When 15 or 16,000 middle aged (and up) folks form blocks-long lines on a Thursday night, you know there must be some Serious Nostalgia in play. I couldn’t help but think this, watching the line as I sat on a half wall eating a massive burrito*, the sun slowly dying in San Jose. What got these folks out? My mind swirled to think of how many conjured ghosts of lost lovers and youth would be dancing over our heads when Peter Gabriel and Sting stepped onto the stage together.
“Respect your elders! (That should be the name of this tour.)” said a younger man hawking t-shirts along the line. The woman behind me whispered to her companions, “I feel like I’ve just been demographically profiled.” (She had.)
Inside the stage was set for a massive show. Two drum kits – fit for Neil Pert – along with a third percussion station with djembes and congas and the like create an imposing upper tier. Three keyboards. Nine or ten microphones. All backed by more than a dozen columns suspended in air and displaying projections of light and images. The arena buzzed in anticipation. The two legends, we knew, would be swapping songs for the next few hours in a totally intermingled mega set.
That set, however, started nostalgically slow. Gabriel’s first song, “Rhythm of the Heat”, wasn’t even released as a single back in 1982. But the crowd was pleased with this deep cut, which Peter and his band belted drenched in red light. Sting, coming to stage for the second song dressed in blue and doused in blue light, obliged the nostalgia with “If I ever lose my faith in you.” During which, of course, the Bay Area, (progressive/liberal/neoliberal), crowd went wild at the lyric “You can say I’ve lost my faith in politicians.”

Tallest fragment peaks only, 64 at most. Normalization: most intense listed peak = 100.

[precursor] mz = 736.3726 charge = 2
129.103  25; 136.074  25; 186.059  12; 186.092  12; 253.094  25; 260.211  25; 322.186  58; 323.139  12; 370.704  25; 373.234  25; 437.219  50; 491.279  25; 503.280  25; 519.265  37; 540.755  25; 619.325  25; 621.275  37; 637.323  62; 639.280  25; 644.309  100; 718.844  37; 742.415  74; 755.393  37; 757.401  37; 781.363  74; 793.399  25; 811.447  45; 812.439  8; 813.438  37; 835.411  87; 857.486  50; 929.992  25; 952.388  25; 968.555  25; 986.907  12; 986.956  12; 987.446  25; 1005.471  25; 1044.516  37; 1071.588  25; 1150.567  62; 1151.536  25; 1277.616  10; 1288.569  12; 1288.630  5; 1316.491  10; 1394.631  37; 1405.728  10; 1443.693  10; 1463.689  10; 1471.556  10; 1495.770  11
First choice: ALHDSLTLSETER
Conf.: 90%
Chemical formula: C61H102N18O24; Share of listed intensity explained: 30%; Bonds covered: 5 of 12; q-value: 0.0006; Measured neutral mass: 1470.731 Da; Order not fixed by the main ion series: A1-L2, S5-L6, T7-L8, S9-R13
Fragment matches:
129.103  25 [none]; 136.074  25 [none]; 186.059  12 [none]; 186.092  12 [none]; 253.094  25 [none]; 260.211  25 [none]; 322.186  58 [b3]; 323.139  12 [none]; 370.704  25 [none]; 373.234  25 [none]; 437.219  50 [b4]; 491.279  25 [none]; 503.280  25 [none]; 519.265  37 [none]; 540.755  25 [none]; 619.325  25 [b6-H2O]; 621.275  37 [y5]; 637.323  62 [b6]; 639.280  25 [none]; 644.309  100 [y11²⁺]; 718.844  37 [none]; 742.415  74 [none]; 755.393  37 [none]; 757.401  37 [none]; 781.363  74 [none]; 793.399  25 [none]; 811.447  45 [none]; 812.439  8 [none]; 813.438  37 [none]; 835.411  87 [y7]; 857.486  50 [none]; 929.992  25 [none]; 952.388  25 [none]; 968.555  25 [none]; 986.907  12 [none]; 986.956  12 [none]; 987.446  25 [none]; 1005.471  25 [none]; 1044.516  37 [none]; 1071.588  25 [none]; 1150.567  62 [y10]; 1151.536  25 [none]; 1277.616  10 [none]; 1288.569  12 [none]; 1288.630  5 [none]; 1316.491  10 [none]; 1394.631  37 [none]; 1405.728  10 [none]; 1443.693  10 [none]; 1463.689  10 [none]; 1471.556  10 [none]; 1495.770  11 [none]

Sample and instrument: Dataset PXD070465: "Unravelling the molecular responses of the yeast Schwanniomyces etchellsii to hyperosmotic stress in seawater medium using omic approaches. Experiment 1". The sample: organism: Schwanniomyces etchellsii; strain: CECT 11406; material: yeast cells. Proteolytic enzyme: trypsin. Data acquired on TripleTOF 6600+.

Of the next 9 songs – plucked from both of their solo catalogues as well as that of Genesis and The Police – there was only one song that broke to the Top 10 of the US or UK charts (“Shock the Monkey” which was performed by Sting). The energy of the arena, though spiking in response to strong moments, was unfulfilled. Why two touring veterans would fashion a set list that lulled so heavily in its first hour remains a mystery. I saw some people packing up to leave and considered it myself, generally underwhelmed.
During that first hour there was a heavy (and welcome) load of political commentary from “Driven to Tears” and “Invisible Sun”, with Sting lamenting that, “Any reasonable person would be driven to tears, but it’s not enough. We need new vision in the world, more empathy, based on humanity.” The pair also commented on the Brexit vote which took place after the Rock Paper Scissors tour began. “Dancing with the Moonlit Knight” conjured the ancient Celts as Gabriel moaned “Can you tell me where my country lies?”
Gabriel and Sting are both known for their activist work. Gabriel founded the human rights organization WITNESS in 1992 among other things. Sting co-founded The Rainforest Foundation with wife Trudie Styler in 1989. The two also toured together in 1988 as part of Amnesty International’s Human Rights Now! awareness raising tour along with Bruce Springsteen, Tracy Chapman and Youssou N’Dour. That meeting inspired this tour many years later.